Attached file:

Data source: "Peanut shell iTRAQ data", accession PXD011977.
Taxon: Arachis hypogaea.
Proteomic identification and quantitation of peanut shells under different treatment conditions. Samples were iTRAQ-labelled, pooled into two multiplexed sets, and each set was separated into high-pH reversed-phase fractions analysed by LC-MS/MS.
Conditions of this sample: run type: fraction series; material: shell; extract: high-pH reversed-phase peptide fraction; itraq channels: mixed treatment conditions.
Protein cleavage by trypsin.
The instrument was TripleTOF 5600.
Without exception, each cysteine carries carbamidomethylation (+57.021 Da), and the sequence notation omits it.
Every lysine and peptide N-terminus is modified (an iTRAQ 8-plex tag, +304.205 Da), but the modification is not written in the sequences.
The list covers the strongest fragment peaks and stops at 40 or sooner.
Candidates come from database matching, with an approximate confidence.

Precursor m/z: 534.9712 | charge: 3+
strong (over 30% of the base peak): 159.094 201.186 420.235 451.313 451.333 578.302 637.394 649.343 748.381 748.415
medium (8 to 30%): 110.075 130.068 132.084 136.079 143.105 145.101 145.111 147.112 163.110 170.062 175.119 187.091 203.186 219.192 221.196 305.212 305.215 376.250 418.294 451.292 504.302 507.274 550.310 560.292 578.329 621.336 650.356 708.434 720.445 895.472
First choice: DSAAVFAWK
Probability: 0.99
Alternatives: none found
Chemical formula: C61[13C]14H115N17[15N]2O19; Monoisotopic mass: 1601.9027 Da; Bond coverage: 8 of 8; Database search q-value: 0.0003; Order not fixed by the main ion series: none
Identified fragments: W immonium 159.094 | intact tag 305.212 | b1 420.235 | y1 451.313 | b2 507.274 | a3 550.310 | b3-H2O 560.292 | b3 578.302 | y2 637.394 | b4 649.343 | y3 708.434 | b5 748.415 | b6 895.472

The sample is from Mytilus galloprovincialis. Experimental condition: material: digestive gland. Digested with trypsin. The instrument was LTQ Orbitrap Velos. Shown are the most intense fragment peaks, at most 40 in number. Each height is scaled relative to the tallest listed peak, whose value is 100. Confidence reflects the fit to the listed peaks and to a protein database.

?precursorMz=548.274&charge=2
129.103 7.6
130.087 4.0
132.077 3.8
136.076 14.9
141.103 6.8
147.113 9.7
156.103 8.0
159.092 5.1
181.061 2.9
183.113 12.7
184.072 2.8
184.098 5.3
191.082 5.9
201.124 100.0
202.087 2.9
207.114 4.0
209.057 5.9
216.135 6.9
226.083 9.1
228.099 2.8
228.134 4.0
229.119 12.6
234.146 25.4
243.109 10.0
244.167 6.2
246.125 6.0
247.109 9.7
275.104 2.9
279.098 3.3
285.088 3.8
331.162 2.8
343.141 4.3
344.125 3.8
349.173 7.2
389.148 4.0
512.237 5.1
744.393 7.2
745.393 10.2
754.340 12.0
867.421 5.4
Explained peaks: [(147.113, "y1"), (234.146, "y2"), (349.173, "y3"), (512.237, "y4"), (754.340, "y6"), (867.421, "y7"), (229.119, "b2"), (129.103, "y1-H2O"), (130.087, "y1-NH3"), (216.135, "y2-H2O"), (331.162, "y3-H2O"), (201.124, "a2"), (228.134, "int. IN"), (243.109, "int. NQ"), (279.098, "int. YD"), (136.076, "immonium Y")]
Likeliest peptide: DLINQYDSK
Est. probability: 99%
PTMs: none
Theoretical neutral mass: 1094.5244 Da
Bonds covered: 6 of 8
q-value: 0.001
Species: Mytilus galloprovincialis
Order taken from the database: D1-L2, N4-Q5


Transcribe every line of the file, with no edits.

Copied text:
Data source: "Peanut shell iTRAQ data", accession PXD011977.
Taxon: Arachis hypogaea.
Proteomic identification and quantitation of peanut shells under different treatment conditions. Samples were iTRAQ-labelled, pooled into two multiplexed sets, and each set was separated into high-pH reversed-phase fractions analysed by LC-MS/MS.
Conditions of this sample: run type: fraction series; material: shell; extract: high-pH reversed-phase peptide fraction; itraq channels: mixed treatment conditions.
Protein cleavage by trypsin.
The instrument was TripleTOF 5600.
Without exception, each cysteine carries carbamidomethylation (+57.021 Da), and the sequence notation omits it.
Every lysine and peptide N-terminus is modified (an iTRAQ 8-plex tag, +304.205 Da), but the modification is not written in the sequences.
The list covers the strongest fragment peaks and stops at 40 or sooner.
Candidates come from database matching, with an approximate confidence.

Precursor m/z: 534.9712 | charge: 3+
strong (over 30% of the base peak): 159.094 201.186 420.235 451.313 451.333 578.302 637.394 649.343 748.381 748.415
medium (8 to 30%): 110.075 130.068 132.084 136.079 143.105 145.101 145.111 147.112 163.110 170.062 175.119 187.091 203.186 219.192 221.196 305.212 305.215 376.250 418.294 451.292 504.302 507.274 550.310 560.292 578.329 621.336 650.356 708.434 720.445 895.472
First choice: DSAAVFAWK
Probability: 0.99
Alternatives: none found
Chemical formula: C61[13C]14H115N17[15N]2O19; Monoisotopic mass: 1601.9027 Da; Bond coverage: 8 of 8; Database search q-value: 0.0003; Order not fixed by the main ion series: none
Identified fragments: W immonium 159.094 | intact tag 305.212 | b1 420.235 | y1 451.313 | b2 507.274 | a3 550.310 | b3-H2O 560.292 | b3 578.302 | y2 637.394 | b4 649.343 | y3 708.434 | b5 748.415 | b6 895.472

The sample is from Mytilus galloprovincialis. Experimental condition: material: digestive gland. Digested with trypsin. The instrument was LTQ Orbitrap Velos. Shown are the most intense fragment peaks, at most 40 in number. Each height is scaled relative to the tallest listed peak, whose value is 100. Confidence reflects the fit to the listed peaks and to a protein database.

?precursorMz=548.274&charge=2
129.103 7.6
130.087 4.0
132.077 3.8
136.076 14.9
141.103 6.8
147.113 9.7
156.103 8.0
159.092 5.1
181.061 2.9
183.113 12.7
184.072 2.8
184.098 5.3
191.082 5.9
201.124 100.0
202.087 2.9
207.114 4.0
209.057 5.9
216.135 6.9
226.083 9.1
228.099 2.8
228.134 4.0
229.119 12.6
234.146 25.4
243.109 10.0
244.167 6.2
246.125 6.0
247.109 9.7
275.104 2.9
279.098 3.3
285.088 3.8
331.162 2.8
343.141 4.3
344.125 3.8
349.173 7.2
389.148 4.0
512.237 5.1
744.393 7.2
745.393 10.2
754.340 12.0
867.421 5.4
Explained peaks: [(147.113, "y1"), (234.146, "y2"), (349.173, "y3"), (512.237, "y4"), (754.340, "y6"), (867.421, "y7"), (229.119, "b2"), (129.103, "y1-H2O"), (130.087, "y1-NH3"), (216.135, "y2-H2O"), (331.162, "y3-H2O"), (201.124, "a2"), (228.134, "int. IN"), (243.109, "int. NQ"), (279.098, "int. YD"), (136.076, "immonium Y")]
Likeliest peptide: DLINQYDSK
Est. probability: 99%
PTMs: none
Theoretical neutral mass: 1094.5244 Da
Bonds covered: 6 of 8
q-value: 0.001
Species: Mytilus galloprovincialis
Order taken from the database: D1-L2, N4-Q5